Taken from upcoming album ‘A Tiny Death’, the Missouri singer-songwriter returns to his Americana roots on this hopeful new single
On upcoming album A Tiny Death, singer-songwriter Andrew Ryan is returning to his roots. Having tackled folk, garage-rock and alt-country on 2020’s Wild Terrain/You Cannot Delete Yourself! this latest collection of songs finds him embracing heartland Americana. Equally inspired by the twin forces of the transient road life of the working musician and the anchor of his home, the historic mining town Desloge, Missouri, there’s an unforgeable authenticity to Ryan’s music that will appeal to fans of Jeff Tweedy, Townes Van Zandt and Kris Kristofferson.
Here, Ryan gives us the lowdown on the album’s lead single Midwest Kids. It’s a song about discovering your place in the world, as its creator explains…
The inspiration for this is being a father and watching your child grow. It’s an exciting, frightening, and wonderful experience all at the same time. I know the transitions and growing pains of life can be difficult, but it’s also what helps shape us in the process. Just kind of my way of saying, ‘You’ll be alright,’ and that not everyone’s opinion should matter to you anyway.
Lyrically this is a conversation with myself and my child about the pressures of life. Not always being in control of what’s happening to you but about being in control of how you respond to things:
Your face says it all
You’ve got your mothers fire, it’s obvious
I know that’s something I’ve learned the hard way growing up and wish someone would have let me in on knowing instead of just reacting all the time.
Another example would be:
So darling daughter remember your name
Keep your head up and don’t feel ashamed
Life will not always be like this, Midwest kids are oblivious
Life definitely feels harder when you’re at an impressionable age, and the things you focus on aren’t necessarily what matters. Like where you’re from or the size of your home. I grew up in an old lead-mining town that has been economically depressed for decades and, like most of middle America, has experienced an opioid crisis over the years. The older you get, the more you realise what really matters and what’s important. For me, it’s relationships with your friends and family that hold more weight than any material objects.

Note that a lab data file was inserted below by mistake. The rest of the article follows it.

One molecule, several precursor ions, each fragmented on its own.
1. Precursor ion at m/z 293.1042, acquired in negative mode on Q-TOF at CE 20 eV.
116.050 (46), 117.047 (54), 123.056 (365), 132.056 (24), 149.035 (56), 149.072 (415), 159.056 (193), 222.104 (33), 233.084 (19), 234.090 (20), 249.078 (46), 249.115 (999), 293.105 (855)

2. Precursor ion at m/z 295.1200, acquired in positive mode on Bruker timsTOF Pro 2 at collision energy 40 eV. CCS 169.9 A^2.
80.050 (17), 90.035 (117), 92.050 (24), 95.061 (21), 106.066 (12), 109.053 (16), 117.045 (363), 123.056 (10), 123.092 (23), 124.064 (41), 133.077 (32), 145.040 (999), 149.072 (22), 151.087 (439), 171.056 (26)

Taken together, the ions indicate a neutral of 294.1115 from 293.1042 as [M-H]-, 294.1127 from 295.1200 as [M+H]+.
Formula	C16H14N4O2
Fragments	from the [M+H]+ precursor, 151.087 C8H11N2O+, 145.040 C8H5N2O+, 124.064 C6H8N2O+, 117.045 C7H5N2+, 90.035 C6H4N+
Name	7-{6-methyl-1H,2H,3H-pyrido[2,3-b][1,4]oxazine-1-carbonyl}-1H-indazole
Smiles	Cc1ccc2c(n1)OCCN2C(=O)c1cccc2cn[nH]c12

Musically this is a very simple song. A lot of my music is simple and to the point. It’s actually the same progression in both the A and the B sections. I like the idea of having the melody change to signal a change in the song, especially to hold onto the same feeling throughout the song. The added weight of the piano helps keep its balance. Also, the backing vocals in the B section really help this song take off and put you into a daydream for a moment.
IN THE STUDIO
I had a lot of friends that I had met touring from 2018 and 2019 lend a helping hand on this record. Since we were all landlocked and everything was on hold, I think it helped us stay busy and keep our sanity, at least momentarily. I would spend six-eight hours a day recording and mixing in tracks sent from my friends across the country, and it was a simple, painless process. I graduated from an audio recording school CRAS (Conservatory of Recording Arts and Sciences), in 2005 and have spent many long hours in studios and experienced all of the ups and downs that happen to bands when making records, the good and the ugly moments. So everyone working from their home studios at their own pace was actually great.
Midwest Kids is an important song for me, and it feels important because it comes from a hopeful place. There’s a hope to do better and become better at being better. I also hope that translates to the listener. To help someone who’s feeling troubled or dealt a bad hand to realise it’s in their control to turn things around and life is what you make of it. Not what you didn’t have access to at the start. I’m grateful to be able to share this song and experience.